It’s been around for years—decades even—but now that Malia Obama has decided to take a year off before going to college, everyone wants to know about gap years, and if everyone should take one. Let’s review the basics.
Unlike students who get to the end of senior year and start to wonder if college is really the right choice, gap year students generally find a program, opportunity, or life experience they’d like to pursue that might not be available to them once they start college. This can include teaching English in another country, working with a nonprofit social agency, organized travel, career exploration organized by a gap year agency, or working to earn more money for college.
The process for taking a gap year is relatively simple. Students apply to colleges in their senior year as if they were planning to attend the following fall—they do not, and should not, mention they plan on taking a gap year. Once they’re admitted, they contact the college and explain their interest in deferring admission for a year or six months. Colleges that allow students to take a gap year typically ask for an enrollment deposit and give the student a deadline to notify the college if they aren’t coming—and that’s it.
Some school counselors will promote the idea of a gap year as part of their college counseling curriculum. At the same time, most students who feel the need for a gap year usually find their way to a program or experience they’re interested in, taking the initiative to make sure their colleges of choice will let them defer.
Given that track record, some counselors hesitate to present the idea of a gap year to a wider audience, since some students may misunderstand it as “a year off,” which puts them in danger of never going to college or delaying the development of career skills. Students who discuss a gap year with their counselor in the spring of junior year (or fall of senior year) have put in the thought and energy needed to investigate gap year options and create the opportunity. Students with firm college plans who come to your office two days before graduation to talk about a gap year may just be coming late to the party. More likely, they are having second thoughts about their college choice, or about leaving high school. It’s important to give each case the counsel it deserves.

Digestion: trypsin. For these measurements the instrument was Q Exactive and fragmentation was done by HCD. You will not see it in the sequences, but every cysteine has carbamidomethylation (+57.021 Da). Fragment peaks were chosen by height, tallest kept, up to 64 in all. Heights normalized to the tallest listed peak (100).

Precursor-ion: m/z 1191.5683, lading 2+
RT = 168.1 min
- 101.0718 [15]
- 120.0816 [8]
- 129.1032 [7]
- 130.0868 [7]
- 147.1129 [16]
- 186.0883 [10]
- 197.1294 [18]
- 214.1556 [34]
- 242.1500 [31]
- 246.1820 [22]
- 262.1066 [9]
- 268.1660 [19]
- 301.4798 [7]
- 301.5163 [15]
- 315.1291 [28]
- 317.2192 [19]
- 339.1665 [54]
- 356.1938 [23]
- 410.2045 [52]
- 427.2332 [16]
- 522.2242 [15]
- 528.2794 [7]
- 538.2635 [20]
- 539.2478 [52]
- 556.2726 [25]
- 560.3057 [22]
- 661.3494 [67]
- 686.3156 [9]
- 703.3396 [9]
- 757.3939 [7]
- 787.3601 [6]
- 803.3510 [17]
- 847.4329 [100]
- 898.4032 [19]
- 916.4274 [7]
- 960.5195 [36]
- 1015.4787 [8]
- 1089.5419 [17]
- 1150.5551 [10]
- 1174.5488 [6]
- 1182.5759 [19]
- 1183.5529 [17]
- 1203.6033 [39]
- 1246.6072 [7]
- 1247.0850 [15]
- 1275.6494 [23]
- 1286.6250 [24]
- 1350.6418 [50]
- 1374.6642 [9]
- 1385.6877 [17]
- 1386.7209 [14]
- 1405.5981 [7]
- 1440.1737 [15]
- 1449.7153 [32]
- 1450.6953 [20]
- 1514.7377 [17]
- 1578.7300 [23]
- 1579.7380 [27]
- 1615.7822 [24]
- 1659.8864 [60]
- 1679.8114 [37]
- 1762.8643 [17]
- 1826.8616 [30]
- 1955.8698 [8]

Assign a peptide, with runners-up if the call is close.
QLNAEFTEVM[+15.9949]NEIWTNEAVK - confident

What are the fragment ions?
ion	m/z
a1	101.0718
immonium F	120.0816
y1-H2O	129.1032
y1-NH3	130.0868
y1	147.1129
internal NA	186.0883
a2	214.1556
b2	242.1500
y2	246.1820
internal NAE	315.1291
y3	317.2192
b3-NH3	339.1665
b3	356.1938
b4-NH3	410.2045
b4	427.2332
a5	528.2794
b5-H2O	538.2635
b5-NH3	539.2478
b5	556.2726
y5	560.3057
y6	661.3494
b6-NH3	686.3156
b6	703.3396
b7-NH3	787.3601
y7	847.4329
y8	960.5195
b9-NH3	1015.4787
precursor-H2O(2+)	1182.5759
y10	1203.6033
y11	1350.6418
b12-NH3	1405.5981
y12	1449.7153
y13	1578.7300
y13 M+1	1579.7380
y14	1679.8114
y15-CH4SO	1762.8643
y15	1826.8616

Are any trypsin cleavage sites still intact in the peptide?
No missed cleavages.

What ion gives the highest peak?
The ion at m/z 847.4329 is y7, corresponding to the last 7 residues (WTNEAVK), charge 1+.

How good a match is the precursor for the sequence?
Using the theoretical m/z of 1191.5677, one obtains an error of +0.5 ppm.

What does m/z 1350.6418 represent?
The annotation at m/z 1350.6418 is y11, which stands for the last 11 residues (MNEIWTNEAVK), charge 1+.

Colleges granting deferred admission often require the student not to use the year to attend another college, and many will also freeze the student’s financial aid package—something to consider if a tuition increase will require the student to find more money for school. While more private colleges allow students to take a gap year, some public colleges will as well. It’s also important to note that nearly all colleges granting gap years do not allow the student to use the time off to attend another college. Understanding the details of each college’s conditions for a gap year is important—especially since some colleges don’t even over this option.
A handful of gap year students may inform you they plan on applying to college after they complete their gap year. This is generally a bad idea; not only is the student out of high school, making contact with counselor and teacher recommenders more challenging, but the student could also be out of the country, making contact with the college more challenging. A gap year is an opportunity to learn in a new way, not cut corners in applying to college. If that’s the student’s goal, it’s time to have a different conversation.